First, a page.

BMW ActiveHybrid 7 Review

By Jonathan Spira on 1 July 2010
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BMW’s quest for fuel efficient engines goes back to the BMW 132 aircraft engine of the 1930s.  More recently, for the 1972 Olympic Games in Munich, BMW provided a fleet of orange-colored BMW 1602 sedans that used a battery-powered electric motor.

A few months ago we reviewed the world’s fastest gas-electric hybrid, the BMW ActiveHybrid X6, and that title has now passed to the BMW ActiveHybrid 7.  This may sound like an odd title for a hybrid but, as we found out in our tests, it proves one can have fun and enjoy better fuel economy at the same time.

The previous version of the BMW 7er Series (the 7er Series was all new for model year 2009) was available in a limited-edition, duel-fuel hydrogen powered configuration and the engineers at the company were hard at work to create additional, green options for their customers.

Enter the ActiveHybrid 7.  Unlike the ActiveHybrid X6, which is a full hybrid that has an electric-only means of propulsion, the ActiveHybrid 7 is a mild hybrid, an approach that adds less weight and complexity (and cost) to the vehicle.  The mild-hybrid platform was jointly developed by BMW and Mercedes-Benz as an outgrowth of a cooperation that began in 2005 and Mercedes uses the same platform in the S400 that we reviewed last month.

A mild hybrid is a gasoline-fueled vehicle equipped with an electric motor that allows the engine to be automatically shut off whenever the car is braking, coasting, or stopped. A mild hybrid also uses brake energy regeneration to recover energy that would normally be wasted as heat through the brakes.  The integrated electric motor acts as a generator when coasting or applying the brakes and feeds electric power into the battery.    As a result, they do not require the same level of battery power and also do not achieve the same increase in fuel economy as full hybrids.

The ActiveHybrid 7 has an upgraded twin-turbo direct injection V-8 engine with a three-phase synchronous electric motor, giving it a combined output of 455 hp and maximum torque of 151 pound-feet.  The electric motor is positioned between the engine and the torque converter and power is transmitted via a new eight-speed transmission.

It also has almost the same amount of luggage space as the gasoline-only version as the 120-volt battery occupies only one cubic foot.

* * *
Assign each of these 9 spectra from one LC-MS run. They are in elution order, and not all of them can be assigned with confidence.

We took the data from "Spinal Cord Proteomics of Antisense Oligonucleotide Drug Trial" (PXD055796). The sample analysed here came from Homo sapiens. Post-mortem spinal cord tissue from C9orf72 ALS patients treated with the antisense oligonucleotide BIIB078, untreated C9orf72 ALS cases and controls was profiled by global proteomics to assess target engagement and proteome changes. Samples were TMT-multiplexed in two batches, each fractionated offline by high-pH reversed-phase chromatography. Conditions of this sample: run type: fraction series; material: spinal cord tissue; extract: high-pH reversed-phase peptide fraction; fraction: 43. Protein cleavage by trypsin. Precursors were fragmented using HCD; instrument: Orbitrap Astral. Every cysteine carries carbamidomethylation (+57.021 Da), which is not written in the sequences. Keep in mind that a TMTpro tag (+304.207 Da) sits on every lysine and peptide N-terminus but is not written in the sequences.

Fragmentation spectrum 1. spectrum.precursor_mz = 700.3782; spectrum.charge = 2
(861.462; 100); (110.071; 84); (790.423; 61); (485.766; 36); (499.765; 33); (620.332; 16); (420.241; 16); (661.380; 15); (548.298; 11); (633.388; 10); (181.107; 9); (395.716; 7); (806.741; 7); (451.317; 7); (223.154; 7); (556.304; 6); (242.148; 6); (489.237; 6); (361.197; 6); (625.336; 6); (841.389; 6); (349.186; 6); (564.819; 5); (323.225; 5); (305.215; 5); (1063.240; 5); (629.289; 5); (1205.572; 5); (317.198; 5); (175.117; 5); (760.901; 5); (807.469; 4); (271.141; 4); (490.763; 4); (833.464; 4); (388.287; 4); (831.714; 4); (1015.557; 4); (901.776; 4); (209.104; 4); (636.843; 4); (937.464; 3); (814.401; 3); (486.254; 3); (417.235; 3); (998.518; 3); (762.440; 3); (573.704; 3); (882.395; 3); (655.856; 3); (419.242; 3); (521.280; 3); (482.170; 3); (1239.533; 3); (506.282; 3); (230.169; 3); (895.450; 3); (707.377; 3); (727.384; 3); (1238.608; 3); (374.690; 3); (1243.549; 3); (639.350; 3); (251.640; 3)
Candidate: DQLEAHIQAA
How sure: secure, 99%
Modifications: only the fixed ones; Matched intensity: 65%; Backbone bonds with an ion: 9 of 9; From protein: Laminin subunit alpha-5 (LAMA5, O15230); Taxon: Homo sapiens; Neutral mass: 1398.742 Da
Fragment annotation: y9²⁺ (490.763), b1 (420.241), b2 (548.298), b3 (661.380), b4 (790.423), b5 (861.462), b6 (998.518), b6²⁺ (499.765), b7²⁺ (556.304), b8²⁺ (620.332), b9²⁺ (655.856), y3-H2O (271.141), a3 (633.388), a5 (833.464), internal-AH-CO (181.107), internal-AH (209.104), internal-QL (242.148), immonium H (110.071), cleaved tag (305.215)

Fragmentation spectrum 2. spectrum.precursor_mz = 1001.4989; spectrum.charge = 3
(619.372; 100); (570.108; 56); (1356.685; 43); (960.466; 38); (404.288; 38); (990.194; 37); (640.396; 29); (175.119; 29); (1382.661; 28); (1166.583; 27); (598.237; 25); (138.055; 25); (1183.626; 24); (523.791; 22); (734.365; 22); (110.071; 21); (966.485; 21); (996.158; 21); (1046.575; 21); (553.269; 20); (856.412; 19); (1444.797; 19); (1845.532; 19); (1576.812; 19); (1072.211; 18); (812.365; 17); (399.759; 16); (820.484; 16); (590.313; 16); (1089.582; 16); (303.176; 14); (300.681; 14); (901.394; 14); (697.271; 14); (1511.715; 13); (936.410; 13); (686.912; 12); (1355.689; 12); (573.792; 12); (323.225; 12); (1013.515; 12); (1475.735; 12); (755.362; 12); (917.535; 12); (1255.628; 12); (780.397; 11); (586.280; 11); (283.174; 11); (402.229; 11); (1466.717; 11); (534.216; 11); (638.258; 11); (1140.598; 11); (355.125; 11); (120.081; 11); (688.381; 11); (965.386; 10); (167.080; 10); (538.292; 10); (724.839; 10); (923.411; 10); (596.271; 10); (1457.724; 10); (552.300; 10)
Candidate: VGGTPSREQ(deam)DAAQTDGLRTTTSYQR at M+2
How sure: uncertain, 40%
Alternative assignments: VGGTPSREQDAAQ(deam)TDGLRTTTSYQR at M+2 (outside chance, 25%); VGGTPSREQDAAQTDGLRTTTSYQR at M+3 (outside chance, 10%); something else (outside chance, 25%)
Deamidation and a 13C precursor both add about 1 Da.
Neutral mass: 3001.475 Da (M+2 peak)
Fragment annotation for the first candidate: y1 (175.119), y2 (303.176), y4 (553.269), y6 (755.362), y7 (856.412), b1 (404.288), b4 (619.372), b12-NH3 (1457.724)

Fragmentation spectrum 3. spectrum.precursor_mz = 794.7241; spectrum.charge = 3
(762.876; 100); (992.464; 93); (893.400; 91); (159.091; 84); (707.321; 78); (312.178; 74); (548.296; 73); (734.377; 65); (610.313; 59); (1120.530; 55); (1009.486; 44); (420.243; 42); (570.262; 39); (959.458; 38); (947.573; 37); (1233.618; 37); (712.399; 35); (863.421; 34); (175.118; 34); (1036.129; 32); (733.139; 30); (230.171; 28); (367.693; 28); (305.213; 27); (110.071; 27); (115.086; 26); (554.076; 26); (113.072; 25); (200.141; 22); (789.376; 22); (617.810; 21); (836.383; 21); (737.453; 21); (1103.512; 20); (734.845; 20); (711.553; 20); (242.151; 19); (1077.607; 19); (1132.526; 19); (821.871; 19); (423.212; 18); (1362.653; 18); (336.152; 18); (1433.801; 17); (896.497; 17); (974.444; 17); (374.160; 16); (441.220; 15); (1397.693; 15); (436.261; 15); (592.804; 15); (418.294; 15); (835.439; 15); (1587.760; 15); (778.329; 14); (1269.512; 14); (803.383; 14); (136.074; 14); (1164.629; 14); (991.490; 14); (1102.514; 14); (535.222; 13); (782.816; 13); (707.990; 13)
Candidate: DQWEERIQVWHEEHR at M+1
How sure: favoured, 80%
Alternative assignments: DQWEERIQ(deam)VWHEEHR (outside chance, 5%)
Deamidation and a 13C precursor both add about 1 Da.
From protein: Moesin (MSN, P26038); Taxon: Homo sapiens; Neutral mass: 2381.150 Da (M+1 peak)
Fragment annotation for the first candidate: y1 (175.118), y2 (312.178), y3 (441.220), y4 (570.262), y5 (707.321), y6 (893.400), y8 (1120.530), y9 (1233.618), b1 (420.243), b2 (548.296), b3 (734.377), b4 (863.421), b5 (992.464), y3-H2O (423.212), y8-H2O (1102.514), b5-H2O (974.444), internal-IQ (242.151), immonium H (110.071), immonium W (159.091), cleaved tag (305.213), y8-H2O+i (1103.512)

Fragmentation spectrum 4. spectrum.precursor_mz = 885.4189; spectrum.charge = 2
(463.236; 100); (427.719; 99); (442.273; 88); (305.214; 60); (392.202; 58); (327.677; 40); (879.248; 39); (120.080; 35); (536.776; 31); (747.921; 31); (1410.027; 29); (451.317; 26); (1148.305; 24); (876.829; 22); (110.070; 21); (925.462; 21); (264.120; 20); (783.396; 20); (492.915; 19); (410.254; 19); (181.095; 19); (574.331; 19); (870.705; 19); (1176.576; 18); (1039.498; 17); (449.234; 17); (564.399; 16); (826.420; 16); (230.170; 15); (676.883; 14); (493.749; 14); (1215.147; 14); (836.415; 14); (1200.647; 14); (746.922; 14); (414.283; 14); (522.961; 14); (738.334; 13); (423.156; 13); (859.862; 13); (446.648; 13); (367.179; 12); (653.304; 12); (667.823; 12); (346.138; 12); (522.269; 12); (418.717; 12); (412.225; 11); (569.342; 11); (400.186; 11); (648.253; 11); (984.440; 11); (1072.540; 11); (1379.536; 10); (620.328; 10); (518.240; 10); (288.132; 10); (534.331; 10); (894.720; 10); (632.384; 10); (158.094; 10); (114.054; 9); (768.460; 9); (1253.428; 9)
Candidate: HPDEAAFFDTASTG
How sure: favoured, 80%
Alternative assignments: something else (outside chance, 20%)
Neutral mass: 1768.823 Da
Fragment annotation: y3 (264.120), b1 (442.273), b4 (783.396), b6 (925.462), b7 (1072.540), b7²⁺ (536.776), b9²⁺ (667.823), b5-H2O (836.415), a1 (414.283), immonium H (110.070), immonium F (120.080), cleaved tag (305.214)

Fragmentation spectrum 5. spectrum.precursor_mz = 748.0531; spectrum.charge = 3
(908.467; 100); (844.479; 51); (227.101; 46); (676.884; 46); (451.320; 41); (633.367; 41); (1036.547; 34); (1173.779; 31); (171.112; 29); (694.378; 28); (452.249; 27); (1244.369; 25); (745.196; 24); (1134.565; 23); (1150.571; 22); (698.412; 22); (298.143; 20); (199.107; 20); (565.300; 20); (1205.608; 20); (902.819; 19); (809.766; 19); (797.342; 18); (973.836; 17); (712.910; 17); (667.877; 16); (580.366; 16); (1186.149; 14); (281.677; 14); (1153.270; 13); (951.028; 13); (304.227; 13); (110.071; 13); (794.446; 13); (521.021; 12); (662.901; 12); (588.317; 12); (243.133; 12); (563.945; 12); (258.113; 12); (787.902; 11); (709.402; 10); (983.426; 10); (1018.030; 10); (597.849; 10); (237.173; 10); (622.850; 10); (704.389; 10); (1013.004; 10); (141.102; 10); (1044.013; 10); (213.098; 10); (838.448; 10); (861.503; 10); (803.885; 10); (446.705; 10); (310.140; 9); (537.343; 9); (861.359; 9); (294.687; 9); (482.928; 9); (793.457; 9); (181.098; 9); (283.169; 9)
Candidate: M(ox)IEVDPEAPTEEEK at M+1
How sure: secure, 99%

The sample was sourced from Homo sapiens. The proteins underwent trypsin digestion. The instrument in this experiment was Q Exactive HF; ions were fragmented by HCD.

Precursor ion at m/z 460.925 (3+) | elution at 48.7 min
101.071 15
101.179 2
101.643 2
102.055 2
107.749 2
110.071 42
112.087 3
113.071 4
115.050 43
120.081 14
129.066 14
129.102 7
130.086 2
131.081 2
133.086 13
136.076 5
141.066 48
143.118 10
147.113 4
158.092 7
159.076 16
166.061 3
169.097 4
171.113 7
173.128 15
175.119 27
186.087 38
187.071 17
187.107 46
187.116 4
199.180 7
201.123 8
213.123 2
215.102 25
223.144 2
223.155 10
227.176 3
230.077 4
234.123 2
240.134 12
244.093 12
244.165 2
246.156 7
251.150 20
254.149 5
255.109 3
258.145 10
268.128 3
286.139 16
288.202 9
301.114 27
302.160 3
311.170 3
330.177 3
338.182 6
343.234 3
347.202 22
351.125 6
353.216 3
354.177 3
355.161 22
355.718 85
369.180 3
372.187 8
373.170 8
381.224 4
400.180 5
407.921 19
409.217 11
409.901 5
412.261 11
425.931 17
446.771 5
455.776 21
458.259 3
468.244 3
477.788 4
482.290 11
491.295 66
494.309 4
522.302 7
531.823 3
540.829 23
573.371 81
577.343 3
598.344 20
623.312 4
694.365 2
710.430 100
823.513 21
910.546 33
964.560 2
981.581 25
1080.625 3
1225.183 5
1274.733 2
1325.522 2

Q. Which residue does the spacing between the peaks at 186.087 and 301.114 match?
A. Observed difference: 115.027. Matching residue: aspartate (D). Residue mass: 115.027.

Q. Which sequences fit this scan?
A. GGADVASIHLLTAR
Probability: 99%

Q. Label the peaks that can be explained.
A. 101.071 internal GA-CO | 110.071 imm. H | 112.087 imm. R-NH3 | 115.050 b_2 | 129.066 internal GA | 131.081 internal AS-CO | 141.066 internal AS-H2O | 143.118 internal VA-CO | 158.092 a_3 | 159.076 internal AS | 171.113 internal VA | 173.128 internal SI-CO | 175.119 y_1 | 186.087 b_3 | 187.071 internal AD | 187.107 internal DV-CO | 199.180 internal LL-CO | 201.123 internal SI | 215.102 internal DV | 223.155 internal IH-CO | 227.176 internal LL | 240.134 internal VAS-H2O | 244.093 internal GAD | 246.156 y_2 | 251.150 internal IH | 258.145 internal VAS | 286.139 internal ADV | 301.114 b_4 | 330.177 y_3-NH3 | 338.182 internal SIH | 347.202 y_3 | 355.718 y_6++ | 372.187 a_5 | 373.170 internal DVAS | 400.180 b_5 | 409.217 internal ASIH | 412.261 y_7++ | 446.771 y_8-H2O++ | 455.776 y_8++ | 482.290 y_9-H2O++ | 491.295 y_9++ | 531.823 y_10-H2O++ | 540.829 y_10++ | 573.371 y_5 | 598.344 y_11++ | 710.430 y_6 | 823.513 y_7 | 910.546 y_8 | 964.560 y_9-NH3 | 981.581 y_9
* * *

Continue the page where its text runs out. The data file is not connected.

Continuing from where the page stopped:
When the driver accelerates, electricity (from the battery) is fed back into the on-board power network and provides power directly to the rear wheels, relieving the combustion engine from this task.

All this translates into 0-60 mph in just 4.7 seconds with 15% better fuel economy than the (slower) 750i.

The ActiveHybrid 7’s transmission uses start-stop technology to avoid engine idling when stopped, although other systems such as air conditioning remain operational as power is supplied through the lithium-ion battery.  Similar to the ActiveHybrid X6, it is equipped with light-alloy Aero wheels that reduce drag.

The car’s Central Display (see video below) can provide a detailed real-time view of the interaction between the V-8 engine and the electric motor including the current charge level of the battery and the real-time flow of energy.  A bar graph that shows the current efficiency over the past fifteen minutes is also available.

In terms of safety, the high-voltage system is fully insulated and the battery is protected by a steel housing.  In the event of a collision, the entire high-voltage system is immediately switched off.

After all this, you may wonder how the ActiveHybrid 7 drives.  I spent a week with the ActiveHybrid 7, driving it on twisty mountain roads, highways, and city streets, and I was hard-pressed to tell the difference between it and the V-12 powered 760Li when hitting the accelerator.  The start-stop feature is reasonably inconspicuous although a quick move from brake to gas can result in a bit of a jerk.  Thanks to the tiny battery and mild hybrid system, the 7er’s weight distribution was preserved, which bodes well for handling (this is one of the reasons BMW uses different hybrid systems in the X6 versus the 7er).

The firm and responsive ride was adjustable via the four driver-selectable settings in the Driving Dynamics Control system.  Set for sport, the ActiveHybrid 7 attacked twisties with a vengeance.  On some pot-holed New York City streets, I didn’t notice the bumps go by.

The fuel economy I got during that week, however, served as an excellent reminder that I was, indeed, in a hybrid vehicle.  It consistently got 3 mpg more than the 750i in city driving, averaging 20 mpg.  My overall fuel economy for the week was 24.5 mpg.

Best of all, the ActiveHybrid 7 qualifies for a $900 IRS Alternative Motor Vehicle Credit.

2011 BMW ActiveHybrid 7
Base price/price-as-tested ­­$102,300
Drivetrain
Engine 4.4-liter/435 hp/twin-turbo V-8 and 20 hp electric motor
Transmission 8-speed automatic
Curb weight (lbs) 4795
Wheelbase (inches) 126.4
Length x width x height (inches) 205.3 x 63.4 x 59.3
0-60 mph (seconds) 4.7
City/highway fuel economy (mpg) 17/26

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